Text Mining for Data Collection in Production Economics Research
The research of Production Economics has a focus on various allocation problems, e.g. on the optimal use of productive resources in manufacturing and service industries or other production organisations. The contribution of Production Economics studies is often reflected by theory development and applications for emerging problems in industry. Therefore, in the past decades the research is expected to be strongly supported and encouraged by changing environment in industry and society. The research methodologies in Production Economics include mathematical modelling, optimization, decision analysis, simulation, empirical studies and conceptual modelling, among others.
There are abundant research outputs from Production Economics, and from its closely relevant fields such as Management Science and Engineering, and Supply Chain and Operations Management. Even though the research fields have been well developed in the past decades, there are also criticisms indicating that many models are seldom used by managers in practice. Among several reasons, this is due to the difficulties of obtaining data in the past to estimate empirically the model parameters (Little, 2004). In order to bridge the link between theory and practice, research has stressed the importance of data (Bass, 2004), and recent decision models have a trend shifting from rational assumptions to behaviour description (Kundu, et al., 2015). This is then encouraged by the rapid availability of data in recent years.
This presentation therefore aims to provide an overview how to obtain data through text mining for the purpose of supporting the research in Production Economics. After introducing the main processes, tasks and tools of text mining, we present three undergoing studies. In the first example (Gao and Tang, 2017), text mining is used for literature review in supply chain risk management. The intellectual structure of the field is analysed by CiteSpace. Important terms, keywords, cooperation relation, cited references are structed and investigated. Furthermore, in order to extract literature contents, we propose a framework by using text mining approaches to identify the topics in the field. Topic words extracted by Latent Dirichlet allocation technology reveal some interesting variation of topics in the field. The study not only updates the review in supply chain risk management, but also illustrates the possibility to objectively review literature with the support of text mining technology, i.e. our newly developed framework. This framework can also be easily applied to other research fields for providing a general overview of the existing body of literature.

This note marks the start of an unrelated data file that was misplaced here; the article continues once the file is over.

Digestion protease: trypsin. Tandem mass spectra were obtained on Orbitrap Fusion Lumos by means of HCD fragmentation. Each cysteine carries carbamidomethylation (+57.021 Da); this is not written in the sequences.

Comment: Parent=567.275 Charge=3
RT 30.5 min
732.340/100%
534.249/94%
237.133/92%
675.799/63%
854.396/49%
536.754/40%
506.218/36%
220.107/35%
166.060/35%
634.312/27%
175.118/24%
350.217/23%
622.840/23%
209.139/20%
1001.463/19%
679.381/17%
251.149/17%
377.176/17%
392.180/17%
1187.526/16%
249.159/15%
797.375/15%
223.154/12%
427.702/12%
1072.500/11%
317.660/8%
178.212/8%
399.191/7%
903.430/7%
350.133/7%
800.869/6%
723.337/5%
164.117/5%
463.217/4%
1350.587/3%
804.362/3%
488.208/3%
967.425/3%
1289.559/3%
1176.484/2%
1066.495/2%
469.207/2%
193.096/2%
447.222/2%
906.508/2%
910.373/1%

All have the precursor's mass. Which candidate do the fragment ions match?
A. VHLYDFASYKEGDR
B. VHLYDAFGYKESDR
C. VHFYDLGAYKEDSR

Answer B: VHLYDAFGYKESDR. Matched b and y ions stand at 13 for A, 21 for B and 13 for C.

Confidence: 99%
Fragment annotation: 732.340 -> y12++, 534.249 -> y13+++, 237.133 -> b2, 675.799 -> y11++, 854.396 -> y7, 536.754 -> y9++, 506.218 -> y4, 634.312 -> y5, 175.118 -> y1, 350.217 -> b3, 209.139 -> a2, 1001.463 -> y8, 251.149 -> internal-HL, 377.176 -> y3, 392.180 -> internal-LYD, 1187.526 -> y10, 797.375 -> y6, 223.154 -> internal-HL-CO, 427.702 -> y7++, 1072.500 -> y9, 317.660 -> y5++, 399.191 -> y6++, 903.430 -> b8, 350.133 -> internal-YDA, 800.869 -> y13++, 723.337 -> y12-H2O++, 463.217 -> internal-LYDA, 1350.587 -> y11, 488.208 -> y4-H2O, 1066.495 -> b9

In the second example (Gao et al. 2018), by text mining of online reviews, we extract comparative relations and construct comparison relation networks for competitor identification in a restaurant industry. The first comparative network is established to analyse market structure. The second comparative network identifies top competitors using a competitive index and dissimilarity index. The third network indicates strengths and weaknesses of a restaurant through aspects-comparative relation mining. The above networks are constructed by using the data from mining the online reviews. Finally, the market environment is analysed. Experiments are conducted to validate and verify the proposed method. The research illustrates the effectiveness of competitiveness analysis technology, which can facilitate identifying top competitors and evaluating the market environment and consequently help restaurants develop an effective service improvement strategy. The realisation of this study is again due to the advantages of text mining.
In the third example (Ying, et al., 2018), we focus on the adoption of supply chain finance (SCF) service for small-and-medium enterprise (SME) financing. For the first time in SCF studies, we integrate natural language processing (NLP) method with content analysis – computer aided text analysis - to gather information and data from thousands evaluation and approval reports. In the case financial institute, we identify five lending techniques from the reports: comprehensive capability assessment, asset monitoring, financial analysis, cash flow controlling and supply chain collaboration. Further investigation indicates different emphases of these techniques, based on which we suggest a variety of SCF strategies and consequently discriminate their applicability in mitigating financing difficulty of SME borrowers. By documenting relevant themes and key lending techniques and their roles in SCF program, the study is the beginning of wisdom about supply chain finance practice and the findings should inform third-party financial service providers on how to improve their evaluation and approval strategy in different SCF scenarios. In this study, contents analysis is conducted by text mining.
In the end of this presentation, we illustrate the opportunity and possible difficulties of applying text mining for obtaining data and then for further research in Production Economics. Some potential study topics and future research directions are also discussed.
Prof. Ou Tang is a Professor of Production Economics at Linköping University, Sweden. Prof. Tang is an editor of International Journal of Production Economics. His publication has a focus on Supply Chain and Operations Management. More specifically, the research interest includes inventory modelling, planning and control systems, closed loop supply chain management, supply chain risk management, service operations, supply chain sustainability, text mining and China related operations management issues.
Professor TANG Ou
4:00 - 5:00 pm